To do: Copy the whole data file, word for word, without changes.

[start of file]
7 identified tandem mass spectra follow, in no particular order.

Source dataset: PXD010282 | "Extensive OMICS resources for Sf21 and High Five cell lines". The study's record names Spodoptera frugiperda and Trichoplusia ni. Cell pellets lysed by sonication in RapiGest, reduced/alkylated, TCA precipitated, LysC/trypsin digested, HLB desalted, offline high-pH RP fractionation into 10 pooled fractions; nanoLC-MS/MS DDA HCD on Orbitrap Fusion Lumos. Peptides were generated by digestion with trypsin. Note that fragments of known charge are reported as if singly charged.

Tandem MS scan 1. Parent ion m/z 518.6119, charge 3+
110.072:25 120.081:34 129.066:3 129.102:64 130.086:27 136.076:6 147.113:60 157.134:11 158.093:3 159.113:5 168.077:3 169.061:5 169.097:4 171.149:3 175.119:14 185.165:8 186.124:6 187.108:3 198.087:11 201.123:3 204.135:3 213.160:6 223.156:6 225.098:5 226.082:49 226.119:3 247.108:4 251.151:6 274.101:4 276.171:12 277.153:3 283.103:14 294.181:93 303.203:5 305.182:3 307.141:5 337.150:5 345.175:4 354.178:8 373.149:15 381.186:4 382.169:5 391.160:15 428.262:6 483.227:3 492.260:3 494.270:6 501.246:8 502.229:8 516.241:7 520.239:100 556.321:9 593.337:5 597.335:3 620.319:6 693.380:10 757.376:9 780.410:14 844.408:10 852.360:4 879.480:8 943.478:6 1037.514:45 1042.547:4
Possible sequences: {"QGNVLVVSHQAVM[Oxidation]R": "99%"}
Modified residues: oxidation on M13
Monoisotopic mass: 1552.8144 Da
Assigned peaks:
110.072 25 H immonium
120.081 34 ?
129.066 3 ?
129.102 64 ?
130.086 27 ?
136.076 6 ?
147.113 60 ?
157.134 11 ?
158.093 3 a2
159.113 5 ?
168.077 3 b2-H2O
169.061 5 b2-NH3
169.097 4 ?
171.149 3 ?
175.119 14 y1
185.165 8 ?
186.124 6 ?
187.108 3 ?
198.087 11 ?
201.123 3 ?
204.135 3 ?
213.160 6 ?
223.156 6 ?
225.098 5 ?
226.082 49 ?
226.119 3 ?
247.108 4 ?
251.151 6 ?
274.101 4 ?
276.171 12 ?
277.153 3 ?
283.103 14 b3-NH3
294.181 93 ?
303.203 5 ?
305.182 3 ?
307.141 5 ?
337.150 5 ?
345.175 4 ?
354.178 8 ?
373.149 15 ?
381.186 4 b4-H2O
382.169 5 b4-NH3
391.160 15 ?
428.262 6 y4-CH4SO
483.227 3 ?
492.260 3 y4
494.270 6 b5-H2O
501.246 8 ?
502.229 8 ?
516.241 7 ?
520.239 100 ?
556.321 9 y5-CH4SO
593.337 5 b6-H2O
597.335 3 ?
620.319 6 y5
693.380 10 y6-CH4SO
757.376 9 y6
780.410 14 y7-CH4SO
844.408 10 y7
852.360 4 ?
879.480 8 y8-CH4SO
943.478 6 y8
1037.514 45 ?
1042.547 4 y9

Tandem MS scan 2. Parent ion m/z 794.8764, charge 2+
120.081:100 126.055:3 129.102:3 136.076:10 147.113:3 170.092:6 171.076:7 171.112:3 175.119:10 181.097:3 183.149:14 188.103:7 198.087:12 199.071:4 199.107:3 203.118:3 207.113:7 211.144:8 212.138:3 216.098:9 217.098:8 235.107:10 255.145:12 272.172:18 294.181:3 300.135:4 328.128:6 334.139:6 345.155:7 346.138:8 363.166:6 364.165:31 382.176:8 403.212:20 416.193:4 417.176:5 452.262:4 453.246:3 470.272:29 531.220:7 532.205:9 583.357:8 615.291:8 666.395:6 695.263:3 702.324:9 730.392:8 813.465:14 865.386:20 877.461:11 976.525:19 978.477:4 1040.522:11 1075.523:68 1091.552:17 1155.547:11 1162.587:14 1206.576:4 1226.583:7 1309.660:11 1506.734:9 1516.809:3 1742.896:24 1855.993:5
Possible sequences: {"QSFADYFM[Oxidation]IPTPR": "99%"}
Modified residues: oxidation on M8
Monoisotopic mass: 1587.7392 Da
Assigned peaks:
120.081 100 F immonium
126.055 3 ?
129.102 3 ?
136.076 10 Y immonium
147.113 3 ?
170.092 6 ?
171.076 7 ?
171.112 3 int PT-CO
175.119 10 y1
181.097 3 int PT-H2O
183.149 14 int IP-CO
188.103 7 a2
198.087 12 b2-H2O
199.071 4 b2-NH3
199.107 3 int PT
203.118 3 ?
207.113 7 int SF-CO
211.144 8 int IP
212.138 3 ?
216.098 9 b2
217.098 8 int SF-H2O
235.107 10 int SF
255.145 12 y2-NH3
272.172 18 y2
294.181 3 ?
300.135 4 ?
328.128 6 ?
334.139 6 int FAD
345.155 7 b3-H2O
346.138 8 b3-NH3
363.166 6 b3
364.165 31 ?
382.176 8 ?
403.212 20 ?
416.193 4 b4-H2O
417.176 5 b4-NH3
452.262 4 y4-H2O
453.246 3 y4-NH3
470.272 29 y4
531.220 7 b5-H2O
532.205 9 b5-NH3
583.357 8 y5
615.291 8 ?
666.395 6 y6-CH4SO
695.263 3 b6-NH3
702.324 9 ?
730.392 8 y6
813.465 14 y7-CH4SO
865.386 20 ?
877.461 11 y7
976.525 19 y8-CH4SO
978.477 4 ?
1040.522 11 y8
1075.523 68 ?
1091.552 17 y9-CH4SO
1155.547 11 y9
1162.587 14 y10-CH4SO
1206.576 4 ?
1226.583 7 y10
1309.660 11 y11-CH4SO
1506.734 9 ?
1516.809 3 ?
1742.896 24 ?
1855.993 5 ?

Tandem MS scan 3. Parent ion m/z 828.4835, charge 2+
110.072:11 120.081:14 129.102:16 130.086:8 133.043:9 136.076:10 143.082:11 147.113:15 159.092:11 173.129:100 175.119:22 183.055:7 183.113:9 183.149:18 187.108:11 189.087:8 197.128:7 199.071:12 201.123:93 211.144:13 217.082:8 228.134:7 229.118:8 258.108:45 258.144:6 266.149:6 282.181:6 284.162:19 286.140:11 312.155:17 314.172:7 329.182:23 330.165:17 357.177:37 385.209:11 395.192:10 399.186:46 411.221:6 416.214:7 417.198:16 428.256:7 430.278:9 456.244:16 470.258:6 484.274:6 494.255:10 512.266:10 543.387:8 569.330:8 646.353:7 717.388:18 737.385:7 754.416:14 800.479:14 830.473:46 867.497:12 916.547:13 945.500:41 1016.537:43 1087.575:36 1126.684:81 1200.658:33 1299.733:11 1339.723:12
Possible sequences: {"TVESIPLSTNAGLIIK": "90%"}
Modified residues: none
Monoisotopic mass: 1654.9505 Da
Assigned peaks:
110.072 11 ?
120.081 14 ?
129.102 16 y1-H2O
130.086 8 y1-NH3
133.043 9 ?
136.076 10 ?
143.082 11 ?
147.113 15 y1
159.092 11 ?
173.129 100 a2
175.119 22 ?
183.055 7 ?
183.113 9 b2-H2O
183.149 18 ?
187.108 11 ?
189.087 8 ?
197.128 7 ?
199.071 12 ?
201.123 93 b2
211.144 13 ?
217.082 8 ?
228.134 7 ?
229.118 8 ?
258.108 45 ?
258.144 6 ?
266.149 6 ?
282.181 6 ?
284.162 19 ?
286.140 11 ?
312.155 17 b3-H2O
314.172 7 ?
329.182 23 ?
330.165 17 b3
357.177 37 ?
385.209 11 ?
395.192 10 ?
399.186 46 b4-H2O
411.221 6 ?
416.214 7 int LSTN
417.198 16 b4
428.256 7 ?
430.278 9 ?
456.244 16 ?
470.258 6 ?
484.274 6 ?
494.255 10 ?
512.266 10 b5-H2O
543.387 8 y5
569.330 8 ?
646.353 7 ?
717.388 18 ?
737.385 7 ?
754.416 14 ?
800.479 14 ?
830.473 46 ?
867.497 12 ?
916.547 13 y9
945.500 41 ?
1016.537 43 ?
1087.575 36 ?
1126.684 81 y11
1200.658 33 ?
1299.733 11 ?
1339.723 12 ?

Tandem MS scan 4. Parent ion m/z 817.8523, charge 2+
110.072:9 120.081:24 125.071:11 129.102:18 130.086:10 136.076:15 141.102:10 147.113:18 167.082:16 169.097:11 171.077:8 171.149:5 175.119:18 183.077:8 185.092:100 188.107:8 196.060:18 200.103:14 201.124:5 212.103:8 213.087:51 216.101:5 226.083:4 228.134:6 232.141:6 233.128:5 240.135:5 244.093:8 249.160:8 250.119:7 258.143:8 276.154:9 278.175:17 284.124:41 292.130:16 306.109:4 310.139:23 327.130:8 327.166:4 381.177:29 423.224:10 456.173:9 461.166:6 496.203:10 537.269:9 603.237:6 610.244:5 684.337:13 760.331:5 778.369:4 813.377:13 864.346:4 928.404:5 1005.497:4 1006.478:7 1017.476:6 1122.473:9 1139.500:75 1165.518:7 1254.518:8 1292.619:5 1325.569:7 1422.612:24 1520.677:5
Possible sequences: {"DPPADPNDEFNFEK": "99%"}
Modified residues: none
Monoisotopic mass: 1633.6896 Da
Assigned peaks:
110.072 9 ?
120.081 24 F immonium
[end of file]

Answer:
7 identified tandem mass spectra follow, in no particular order.

Source dataset: PXD010282 | "Extensive OMICS resources for Sf21 and High Five cell lines". The study's record names Spodoptera frugiperda and Trichoplusia ni. Cell pellets lysed by sonication in RapiGest, reduced/alkylated, TCA precipitated, LysC/trypsin digested, HLB desalted, offline high-pH RP fractionation into 10 pooled fractions; nanoLC-MS/MS DDA HCD on Orbitrap Fusion Lumos. Peptides were generated by digestion with trypsin. Note that fragments of known charge are reported as if singly charged.

Tandem MS scan 1. Parent ion m/z 518.6119, charge 3+
110.072:25 120.081:34 129.066:3 129.102:64 130.086:27 136.076:6 147.113:60 157.134:11 158.093:3 159.113:5 168.077:3 169.061:5 169.097:4 171.149:3 175.119:14 185.165:8 186.124:6 187.108:3 198.087:11 201.123:3 204.135:3 213.160:6 223.156:6 225.098:5 226.082:49 226.119:3 247.108:4 251.151:6 274.101:4 276.171:12 277.153:3 283.103:14 294.181:93 303.203:5 305.182:3 307.141:5 337.150:5 345.175:4 354.178:8 373.149:15 381.186:4 382.169:5 391.160:15 428.262:6 483.227:3 492.260:3 494.270:6 501.246:8 502.229:8 516.241:7 520.239:100 556.321:9 593.337:5 597.335:3 620.319:6 693.380:10 757.376:9 780.410:14 844.408:10 852.360:4 879.480:8 943.478:6 1037.514:45 1042.547:4
Possible sequences: {"QGNVLVVSHQAVM[Oxidation]R": "99%"}
Modified residues: oxidation on M13
Monoisotopic mass: 1552.8144 Da
Assigned peaks:
110.072 25 H immonium
120.081 34 ?
129.066 3 ?
129.102 64 ?
130.086 27 ?
136.076 6 ?
147.113 60 ?
157.134 11 ?
158.093 3 a2
159.113 5 ?
168.077 3 b2-H2O
169.061 5 b2-NH3
169.097 4 ?
171.149 3 ?
175.119 14 y1
185.165 8 ?
186.124 6 ?
187.108 3 ?
198.087 11 ?
201.123 3 ?
204.135 3 ?
213.160 6 ?
223.156 6 ?
225.098 5 ?
226.082 49 ?
226.119 3 ?
247.108 4 ?
251.151 6 ?
274.101 4 ?
276.171 12 ?
277.153 3 ?
283.103 14 b3-NH3
294.181 93 ?
303.203 5 ?
305.182 3 ?
307.141 5 ?
337.150 5 ?
345.175 4 ?
354.178 8 ?
373.149 15 ?
381.186 4 b4-H2O
382.169 5 b4-NH3
391.160 15 ?
428.262 6 y4-CH4SO
483.227 3 ?
492.260 3 y4
494.270 6 b5-H2O
501.246 8 ?
502.229 8 ?
516.241 7 ?
520.239 100 ?
556.321 9 y5-CH4SO
593.337 5 b6-H2O
597.335 3 ?
620.319 6 y5
693.380 10 y6-CH4SO
757.376 9 y6
780.410 14 y7-CH4SO
844.408 10 y7
852.360 4 ?
879.480 8 y8-CH4SO
943.478 6 y8
1037.514 45 ?
1042.547 4 y9

Tandem MS scan 2. Parent ion m/z 794.8764, charge 2+
120.081:100 126.055:3 129.102:3 136.076:10 147.113:3 170.092:6 171.076:7 171.112:3 175.119:10 181.097:3 183.149:14 188.103:7 198.087:12 199.071:4 199.107:3 203.118:3 207.113:7 211.144:8 212.138:3 216.098:9 217.098:8 235.107:10 255.145:12 272.172:18 294.181:3 300.135:4 328.128:6 334.139:6 345.155:7 346.138:8 363.166:6 364.165:31 382.176:8 403.212:20 416.193:4 417.176:5 452.262:4 453.246:3 470.272:29 531.220:7 532.205:9 583.357:8 615.291:8 666.395:6 695.263:3 702.324:9 730.392:8 813.465:14 865.386:20 877.461:11 976.525:19 978.477:4 1040.522:11 1075.523:68 1091.552:17 1155.547:11 1162.587:14 1206.576:4 1226.583:7 1309.660:11 1506.734:9 1516.809:3 1742.896:24 1855.993:5
Possible sequences: {"QSFADYFM[Oxidation]IPTPR": "99%"}
Modified residues: oxidation on M8
Monoisotopic mass: 1587.7392 Da
Assigned peaks:
120.081 100 F immonium
126.055 3 ?
129.102 3 ?
136.076 10 Y immonium
147.113 3 ?
170.092 6 ?
171.076 7 ?
171.112 3 int PT-CO
175.119 10 y1
181.097 3 int PT-H2O
183.149 14 int IP-CO
188.103 7 a2
198.087 12 b2-H2O
199.071 4 b2-NH3
199.107 3 int PT
203.118 3 ?
207.113 7 int SF-CO
211.144 8 int IP
212.138 3 ?
216.098 9 b2
217.098 8 int SF-H2O
235.107 10 int SF
255.145 12 y2-NH3
272.172 18 y2
294.181 3 ?
300.135 4 ?
328.128 6 ?
334.139 6 int FAD
345.155 7 b3-H2O
346.138 8 b3-NH3
363.166 6 b3
364.165 31 ?
382.176 8 ?
403.212 20 ?
416.193 4 b4-H2O
417.176 5 b4-NH3
452.262 4 y4-H2O
453.246 3 y4-NH3
470.272 29 y4
531.220 7 b5-H2O
532.205 9 b5-NH3
583.357 8 y5
615.291 8 ?
666.395 6 y6-CH4SO
695.263 3 b6-NH3
702.324 9 ?
730.392 8 y6
813.465 14 y7-CH4SO
865.386 20 ?
877.461 11 y7
976.525 19 y8-CH4SO
978.477 4 ?
1040.522 11 y8
1075.523 68 ?
1091.552 17 y9-CH4SO
1155.547 11 y9
1162.587 14 y10-CH4SO
1206.576 4 ?
1226.583 7 y10
1309.660 11 y11-CH4SO
1506.734 9 ?
1516.809 3 ?
1742.896 24 ?
1855.993 5 ?

Tandem MS scan 3. Parent ion m/z 828.4835, charge 2+
110.072:11 120.081:14 129.102:16 130.086:8 133.043:9 136.076:10 143.082:11 147.113:15 159.092:11 173.129:100 175.119:22 183.055:7 183.113:9 183.149:18 187.108:11 189.087:8 197.128:7 199.071:12 201.123:93 211.144:13 217.082:8 228.134:7 229.118:8 258.108:45 258.144:6 266.149:6 282.181:6 284.162:19 286.140:11 312.155:17 314.172:7 329.182:23 330.165:17 357.177:37 385.209:11 395.192:10 399.186:46 411.221:6 416.214:7 417.198:16 428.256:7 430.278:9 456.244:16 470.258:6 484.274:6 494.255:10 512.266:10 543.387:8 569.330:8 646.353:7 717.388:18 737.385:7 754.416:14 800.479:14 830.473:46 867.497:12 916.547:13 945.500:41 1016.537:43 1087.575:36 1126.684:81 1200.658:33 1299.733:11 1339.723:12
Possible sequences: {"TVESIPLSTNAGLIIK": "90%"}
Modified residues: none
Monoisotopic mass: 1654.9505 Da
Assigned peaks:
110.072 11 ?
120.081 14 ?
129.102 16 y1-H2O
130.086 8 y1-NH3
133.043 9 ?
136.076 10 ?
143.082 11 ?
147.113 15 y1
159.092 11 ?
173.129 100 a2
175.119 22 ?
183.055 7 ?
183.113 9 b2-H2O
183.149 18 ?
187.108 11 ?
189.087 8 ?
197.128 7 ?
199.071 12 ?
201.123 93 b2
211.144 13 ?
217.082 8 ?
228.134 7 ?
229.118 8 ?
258.108 45 ?
258.144 6 ?
266.149 6 ?
282.181 6 ?
284.162 19 ?
286.140 11 ?
312.155 17 b3-H2O
314.172 7 ?
329.182 23 ?
330.165 17 b3
357.177 37 ?
385.209 11 ?
395.192 10 ?
399.186 46 b4-H2O
411.221 6 ?
416.214 7 int LSTN
417.198 16 b4
428.256 7 ?
430.278 9 ?
456.244 16 ?
470.258 6 ?
484.274 6 ?
494.255 10 ?
512.266 10 b5-H2O
543.387 8 y5
569.330 8 ?
646.353 7 ?
717.388 18 ?
737.385 7 ?
754.416 14 ?
800.479 14 ?
830.473 46 ?
867.497 12 ?
916.547 13 y9
945.500 41 ?
1016.537 43 ?
1087.575 36 ?
1126.684 81 y11
1200.658 33 ?
1299.733 11 ?
1339.723 12 ?

Tandem MS scan 4. Parent ion m/z 817.8523, charge 2+
110.072:9 120.081:24 125.071:11 129.102:18 130.086:10 136.076:15 141.102:10 147.113:18 167.082:16 169.097:11 171.077:8 171.149:5 175.119:18 183.077:8 185.092:100 188.107:8 196.060:18 200.103:14 201.124:5 212.103:8 213.087:51 216.101:5 226.083:4 228.134:6 232.141:6 233.128:5 240.135:5 244.093:8 249.160:8 250.119:7 258.143:8 276.154:9 278.175:17 284.124:41 292.130:16 306.109:4 310.139:23 327.130:8 327.166:4 381.177:29 423.224:10 456.173:9 461.166:6 496.203:10 537.269:9 603.237:6 610.244:5 684.337:13 760.331:5 778.369:4 813.377:13 864.346:4 928.404:5 1005.497:4 1006.478:7 1017.476:6 1122.473:9 1139.500:75 1165.518:7 1254.518:8 1292.619:5 1325.569:7 1422.612:24 1520.677:5
Possible sequences: {"DPPADPNDEFNFEK": "99%"}
Modified residues: none
Monoisotopic mass: 1633.6896 Da
Assigned peaks:
110.072 9 ?
120.081 24 F immonium